Still, as crops in Illinois, Missouri and Wisconsin are wilting, many fields in places such as Nebraska, Minnesota and western Iowa, for example, are thriving.
What’s more, the appearance of the Illinois-centered drought coincides with the fading of the five-year drought across the Northern Plains. Many Montana farmers, for example, are reaping record-large yields from their wheat fields this summer. Pasture conditions are improving enough there and across the Northern Plains for many ranchers to think about rebuilding their cattle herds. Likewise, the reservoirs in Montana and the Dakotas that feed the Missouri River are slowly refilling.
The upshot is that commodity analysts are projecting that corn and soybean harvests this year should still be relatively large but just not a repeat of last year’s records.
Most economists expect food prices to climb at a slower rate than the 3.4 percent increase of last year, which was the biggest increase since 1990, when retail food prices climbed 5.8 percent.
Michael J. Swanson, an agricultural economist at bank Wells Fargo & Co., said he expects U.S. food prices to rise between 2.5 percent and 3 percent this year. Mr. Ramsey, the economist at Global Insight, said he expects a smaller increase of between 2 percent and 2.5 percent.
One of the biggest changes in the grocery bill from last year is the price of beef. The retail price of beef jumped nearly 12 percent last year amid strong consumer demand and tight supplies. This year, the USDA expects retail beef prices to climb just 1 percent to 2 percent. A beef shortage is easing in part because the U.S. in July ended a two-year-old, mad cow-related ban on importing live Canadian cattle.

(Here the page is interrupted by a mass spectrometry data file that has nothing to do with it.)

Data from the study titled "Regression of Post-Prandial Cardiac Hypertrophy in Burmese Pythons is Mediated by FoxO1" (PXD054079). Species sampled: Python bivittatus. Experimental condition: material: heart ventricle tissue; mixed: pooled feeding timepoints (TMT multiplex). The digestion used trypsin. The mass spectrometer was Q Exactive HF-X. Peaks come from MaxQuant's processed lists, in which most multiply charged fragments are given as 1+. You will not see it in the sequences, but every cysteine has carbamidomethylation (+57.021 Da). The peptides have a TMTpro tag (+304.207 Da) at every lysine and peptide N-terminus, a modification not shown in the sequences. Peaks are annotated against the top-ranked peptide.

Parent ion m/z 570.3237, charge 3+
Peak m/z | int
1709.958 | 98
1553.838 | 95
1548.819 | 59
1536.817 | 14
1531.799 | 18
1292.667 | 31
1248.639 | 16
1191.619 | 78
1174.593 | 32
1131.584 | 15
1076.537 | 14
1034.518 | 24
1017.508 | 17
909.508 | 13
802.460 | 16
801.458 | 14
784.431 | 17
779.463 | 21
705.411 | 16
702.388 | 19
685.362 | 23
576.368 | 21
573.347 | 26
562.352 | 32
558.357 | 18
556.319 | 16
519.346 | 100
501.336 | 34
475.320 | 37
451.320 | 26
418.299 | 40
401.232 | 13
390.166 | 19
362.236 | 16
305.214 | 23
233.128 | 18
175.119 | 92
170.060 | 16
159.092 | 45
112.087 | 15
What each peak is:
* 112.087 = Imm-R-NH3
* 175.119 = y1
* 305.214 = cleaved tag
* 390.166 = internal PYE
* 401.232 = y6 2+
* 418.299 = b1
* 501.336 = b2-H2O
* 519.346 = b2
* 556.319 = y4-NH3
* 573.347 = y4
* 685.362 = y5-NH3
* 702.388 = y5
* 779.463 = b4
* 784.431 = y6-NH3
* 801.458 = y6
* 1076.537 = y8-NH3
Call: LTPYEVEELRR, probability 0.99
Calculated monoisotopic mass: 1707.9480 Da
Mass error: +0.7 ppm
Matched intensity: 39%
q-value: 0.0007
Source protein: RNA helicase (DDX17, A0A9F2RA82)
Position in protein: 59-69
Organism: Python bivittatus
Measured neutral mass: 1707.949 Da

With the prospect of good crops in other parts of the country, crop prices aren’t rising enough to compensate many Illinois grain farmers for their losses. Corn prices are flat compared with a year ago at this time, while soybean prices are up only 17 percent compared with the year ago.
Some exceptions are prices of organic grains, which are jumping because much of these crops are raised in the drought area – and so supplies are tight. The price of organic corn, for example, is 60 percent higher than last year, increasing the cost of feeding organic livestock so much that some farmers are delaying plans to expand their herds.
Another crop suffering disproportionately from the drought is pumpkin. Most of the pumpkins used to make pie are grown around Morton, Ill., home to a Libby’s pumpkin plant owned by Nestle SA.
A Nestle spokeswoman said it’s "still too early to tell" how much pumpkin production will fall. But local sponsors of an October "Punkin Chuckin" contest – in which machines are used to fling the fruit – are already worried about their ammunition.
"We may be hurting for pumpkins," said Mike Badgerow, executive director of the Morton Chamber of Commerce.
– Luke Burgess